Many Of My Project Management Skills Became Ingrained As A Kid In Bangladesh
As The Oldest Of Three Children, I Was Often Responsible For Logistics
By necessity, I was raised to be very disciplined in my activities. My dad was busy earning a living operating two small pharmacies, and I had to step up and take responsibility. As far back as I can remember, I had to be punctual, prioritize tasks, coordinate activities, and make sure things went smoothly. I quickly recognized what was important and what wasn’t, and optimized the important items.
Another relevant experience of my childhood was learning to thrive during change. I’ve always dealt with an unusual amount of different people and changing environments. Scoping out the Big Picture, quickly adjusting, and settling in was a constant scenario. My family made sure I was a thermostat rather than a thermometer.
My father, always forward thinking, made sure that we children got the best available English skills. He always envisioned bringing us to America. Every year for 8 or 9 years, he entered us in the United States Diversity Immigrant Visa lottery. Finally, we won the lottery and moved to the States in 2000.
Moving from impoverished Bangladesh to the Silicon Valley, was an extreme culture shock. There were plenty of adjustments and we, as a family, had to get up and running quickly. We wanted to thrive and needed to learn different things, change our mentality and adapt fast. Again, those core skills of a great project manager I learned as a child came to the fore. My early realization—if you can’t execute, it doesn’t mean a lot—came in handy for the family.
My Parent’s Highest Aspiration For Me Was To Be A Doctor
But That Never Felt Like a Fit
I got into project management in college. When it was time for me to go to college, my parents wanted me to have the stability of being a doctor. But, I had a passion for how to improve things, how to run things effectively. I majored in Business Administration, and many of the classes were logical learning like data analytics. I loved figuring out decisions based on data, and learning how to run a business.
I started taking classes in project management and everything fell in place for me. My childhood “lessons” took on new significance. We studied live project examples in my classes. These examples describe how a project was managed, the challenges faced, and the tips and tricks used to deliver the project successfully. I felt that I’d discovered my calling.
No two projects are identical, each calls for numerous adaptations. Situational leaders, thrown into a new environment, must quickly adapt and evolve. It all boils down to the project manager having the ability to get along with people—while making sure that things get done. Those are characteristics I look for in all our project manager candidates.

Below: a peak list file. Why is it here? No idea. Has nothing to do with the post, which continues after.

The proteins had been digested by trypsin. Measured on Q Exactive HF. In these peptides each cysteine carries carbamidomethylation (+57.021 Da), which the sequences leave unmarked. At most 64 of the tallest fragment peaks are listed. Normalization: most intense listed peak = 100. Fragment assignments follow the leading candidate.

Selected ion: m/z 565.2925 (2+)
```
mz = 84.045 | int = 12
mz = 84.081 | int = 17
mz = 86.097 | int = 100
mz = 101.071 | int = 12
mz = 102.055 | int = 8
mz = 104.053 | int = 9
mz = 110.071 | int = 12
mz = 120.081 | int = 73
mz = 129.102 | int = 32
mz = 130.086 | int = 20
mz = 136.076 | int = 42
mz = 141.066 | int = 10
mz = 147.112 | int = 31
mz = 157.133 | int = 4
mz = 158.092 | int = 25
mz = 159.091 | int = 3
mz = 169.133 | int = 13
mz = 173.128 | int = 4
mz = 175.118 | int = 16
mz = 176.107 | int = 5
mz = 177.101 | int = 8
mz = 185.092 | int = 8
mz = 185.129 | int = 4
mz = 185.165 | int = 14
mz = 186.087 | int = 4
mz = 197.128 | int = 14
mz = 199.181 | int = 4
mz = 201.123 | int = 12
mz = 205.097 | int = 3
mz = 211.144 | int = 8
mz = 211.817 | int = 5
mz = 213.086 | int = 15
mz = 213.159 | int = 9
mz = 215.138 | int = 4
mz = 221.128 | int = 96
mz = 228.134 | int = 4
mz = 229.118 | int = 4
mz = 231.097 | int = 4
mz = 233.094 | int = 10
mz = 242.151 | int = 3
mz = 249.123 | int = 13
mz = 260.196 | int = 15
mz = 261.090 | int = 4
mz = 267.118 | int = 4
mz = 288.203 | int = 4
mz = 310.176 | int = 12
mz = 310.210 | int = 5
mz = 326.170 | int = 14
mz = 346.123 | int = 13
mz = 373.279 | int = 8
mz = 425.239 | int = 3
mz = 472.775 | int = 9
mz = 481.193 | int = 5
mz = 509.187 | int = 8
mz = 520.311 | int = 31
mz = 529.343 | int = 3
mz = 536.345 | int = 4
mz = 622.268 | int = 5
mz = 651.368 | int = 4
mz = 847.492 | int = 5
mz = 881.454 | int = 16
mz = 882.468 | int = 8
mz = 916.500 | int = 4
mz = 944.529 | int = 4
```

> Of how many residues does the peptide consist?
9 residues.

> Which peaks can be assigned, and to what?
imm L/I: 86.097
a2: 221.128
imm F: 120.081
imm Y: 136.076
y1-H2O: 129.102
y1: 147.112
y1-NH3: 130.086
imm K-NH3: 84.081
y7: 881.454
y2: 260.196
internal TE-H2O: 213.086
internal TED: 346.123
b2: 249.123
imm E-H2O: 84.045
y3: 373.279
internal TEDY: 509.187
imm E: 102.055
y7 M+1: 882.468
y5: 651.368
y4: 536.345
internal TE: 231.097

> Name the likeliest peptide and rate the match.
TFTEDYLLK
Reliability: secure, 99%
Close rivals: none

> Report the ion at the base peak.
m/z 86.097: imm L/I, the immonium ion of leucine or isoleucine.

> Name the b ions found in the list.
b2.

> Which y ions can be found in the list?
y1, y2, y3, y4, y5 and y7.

I received my Bachelor Of Business Administration in Strategic Management and Information Technology. My years at Georgia State University – J. Mack Robinson School of Business shaped my career.
Next—Figuring Out How Corporate and Public Sector Environments Work
There Was A Lot To Learn and I Wanted To Build My Skills
Over eight years, I immersed myself in sharpening project management skills and knowledge. Over that time, I worked for a number of fortune 500 companies, including Adobe, Levi Strauss, Nvidia, Wells Fargo Bank. It was important for me to also understand public sector environments, and I worked for the City and County of San Francisco and the County of Santa Clara.
Most of my jobs were as a contractor, though I did have a couple of full-time jobs. Being a contractor was more of a natural fit for my voracious learning style. It also fit my personal preference to be at the leading edge of change.
My specialty became turning around a failing or stalled project. I’m proud to say that my success rate with those turnarounds ran in the high-90th percentile. Turning projects around requires quickly understanding priorities, key players, and constraints (time, budget, resources). A project manager must see the Big Picture fast and know what parts to move to get things happening. Fast motion—the right motion—is critical to gaining traction for a stalled project.
I constantly took continuing education classes on the side. I studied aspects of SCRUM certification, Project Management Professional (PMP) certification—consistently “filling in the holes” of what I knew. There was always a reason—learning a different aspect of project management. Whether it was administrative, informational security, or infrastructure knowledge, I wanted to deeply understand. The need to make things better drives all my learning.
A Gap In Recruiting Services Revealed A Business Opportunity
That’s What Led To Progile Tech
Putting a team together to get a project up and running exposed a recruiting need. As I worked with recruiters to find project managers, it became obvious that there was no organization that specialized in placing PM’s. Working to fill a PM role while navigating business requirements and difficult stakeholders led me to decide to fill that gap.
It’s no secret that there’s a large failure rate in projects. The key to success is a highly skilled project manager. I saw an obvious opportunity to change failure statistics by recruiting and placing the cream of the crop PM’s. From that realization, Progile Tech was born in 2016.
The Time Was Just Right—For Me And For My Clients
Collapsing the time-to-hire for project managers is an obvious way to improve project management. With a project in trouble needing new leadership, onboarding in a week rescues the project. Sure, you can spend three months accomplishing that, but you don’t have to.
Where To Next?
Now you have an idea about my background. Let’s have a conversation! Schedule a call and let’s discuss your needs now.